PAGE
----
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Burns Belfry receives grant from North Mississippi Hills National Heritage Area

The Oxford Board of Aldermen voted to accept a grant from the North Mississippi Hills National Heritage Area to help complete phase two of the Burns Belfry museum.

The $20,000 grant will go toward the museum’s goal of collecting cultural information and displaying it in an almost entirely digital format. Jim Pryor, chairman of the Historic Properties Commission, said the second phase will add more of a localized element to the museum.

“What you see in the building today is a more generic history of African-American life, going all the way from slavery, emancipation, Jim Crow, schools, church and civil rights,” Pryor said. “It’s more generic, and there was some Oxford-Lafayette County flavor to it, but it wasn’t very much. Phase two is going to complete that collection inside, and it’s going to bring in more of an Oxford-Lafayette County history of the African-American experience.”

In addition to the grant, the museum will also receive funding from the city of Oxford, as well as raising $20,000 to $30,000 on their own. The grant stipulates that the project be completed by the end of 2019, but Pryor said he hopes it will be complete long before that.

In addition to completing the indoor exhibits, adding video screens and more ways to access cultural materials digitally, the project also includes completion of the auxiliary building, located in the museum’s parking lot. The auxiliary building will be a place where people can bring their family photos, documents detailing their family tree or home videos to be uploaded into the museum’s database.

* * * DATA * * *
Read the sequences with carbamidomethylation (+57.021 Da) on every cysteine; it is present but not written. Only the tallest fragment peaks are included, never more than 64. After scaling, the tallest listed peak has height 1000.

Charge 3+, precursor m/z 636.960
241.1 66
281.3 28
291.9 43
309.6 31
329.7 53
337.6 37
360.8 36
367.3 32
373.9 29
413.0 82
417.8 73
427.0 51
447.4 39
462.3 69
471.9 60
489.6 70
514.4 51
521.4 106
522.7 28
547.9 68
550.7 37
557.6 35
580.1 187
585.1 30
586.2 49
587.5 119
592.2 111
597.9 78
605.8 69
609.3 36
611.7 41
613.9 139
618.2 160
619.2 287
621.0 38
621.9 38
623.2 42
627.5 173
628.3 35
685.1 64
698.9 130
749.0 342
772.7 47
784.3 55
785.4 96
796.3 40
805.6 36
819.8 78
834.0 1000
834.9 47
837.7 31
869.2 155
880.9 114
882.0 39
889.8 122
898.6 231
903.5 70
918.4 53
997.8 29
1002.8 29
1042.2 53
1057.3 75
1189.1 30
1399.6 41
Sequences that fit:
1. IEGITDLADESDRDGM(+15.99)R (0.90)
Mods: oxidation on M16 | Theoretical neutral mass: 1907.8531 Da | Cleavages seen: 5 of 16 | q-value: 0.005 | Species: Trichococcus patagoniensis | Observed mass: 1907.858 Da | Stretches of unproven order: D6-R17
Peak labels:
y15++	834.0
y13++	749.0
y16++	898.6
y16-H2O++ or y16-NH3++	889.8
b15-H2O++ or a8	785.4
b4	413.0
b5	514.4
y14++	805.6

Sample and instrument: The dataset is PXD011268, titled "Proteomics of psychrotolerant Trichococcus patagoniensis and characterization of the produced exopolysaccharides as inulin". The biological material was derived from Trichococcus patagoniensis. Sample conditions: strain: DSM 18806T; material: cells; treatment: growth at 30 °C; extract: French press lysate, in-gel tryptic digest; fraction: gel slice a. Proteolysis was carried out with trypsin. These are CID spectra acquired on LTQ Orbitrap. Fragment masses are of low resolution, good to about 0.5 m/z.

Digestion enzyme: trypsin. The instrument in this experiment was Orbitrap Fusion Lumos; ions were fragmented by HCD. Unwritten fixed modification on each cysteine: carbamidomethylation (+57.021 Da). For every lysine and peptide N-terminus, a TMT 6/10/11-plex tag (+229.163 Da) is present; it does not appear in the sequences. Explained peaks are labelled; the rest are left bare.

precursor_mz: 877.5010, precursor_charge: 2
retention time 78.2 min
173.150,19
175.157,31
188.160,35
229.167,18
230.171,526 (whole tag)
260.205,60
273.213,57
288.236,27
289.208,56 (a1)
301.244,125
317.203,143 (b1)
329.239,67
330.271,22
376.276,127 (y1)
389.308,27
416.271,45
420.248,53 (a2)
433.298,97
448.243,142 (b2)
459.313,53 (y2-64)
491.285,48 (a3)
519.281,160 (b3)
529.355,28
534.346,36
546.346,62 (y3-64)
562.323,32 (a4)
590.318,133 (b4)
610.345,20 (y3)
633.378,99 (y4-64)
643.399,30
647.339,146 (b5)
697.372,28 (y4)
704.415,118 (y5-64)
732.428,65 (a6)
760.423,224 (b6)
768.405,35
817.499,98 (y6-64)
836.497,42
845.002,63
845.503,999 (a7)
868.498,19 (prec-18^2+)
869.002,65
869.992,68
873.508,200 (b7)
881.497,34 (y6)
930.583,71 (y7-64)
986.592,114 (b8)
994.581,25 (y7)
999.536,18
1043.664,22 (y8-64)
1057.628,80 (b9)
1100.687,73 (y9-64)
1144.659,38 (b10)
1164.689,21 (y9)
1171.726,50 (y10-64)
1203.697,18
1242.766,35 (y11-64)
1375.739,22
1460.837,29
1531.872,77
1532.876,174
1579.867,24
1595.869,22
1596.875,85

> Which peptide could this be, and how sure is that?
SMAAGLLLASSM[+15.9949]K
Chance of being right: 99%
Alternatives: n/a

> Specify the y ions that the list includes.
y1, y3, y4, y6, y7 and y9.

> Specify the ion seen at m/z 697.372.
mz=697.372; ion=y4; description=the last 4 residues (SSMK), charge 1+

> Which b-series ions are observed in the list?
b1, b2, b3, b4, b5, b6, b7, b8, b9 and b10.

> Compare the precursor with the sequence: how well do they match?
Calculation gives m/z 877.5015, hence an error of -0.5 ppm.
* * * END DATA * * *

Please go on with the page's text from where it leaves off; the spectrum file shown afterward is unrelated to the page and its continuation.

The museum’s digital-first format is modeled after Crossroads of Freedom at Rhodes College in Memphis, Pryor said. Not only does it save space – it also helps keep audiences engaged, he said.

“There’s so much cultural history, just putting up the pictures of Oxford over time would take a lot of space,” he said. “Other than the African-American core collection, which is going to be pictures and reader rails, on each wall will be two screens that will be able to call up pictures and artifacts, histories of certain things.”

When the project is completed, Pryor said the goal is to provide guests with both materials at the museum and in an online database they can access anywhere.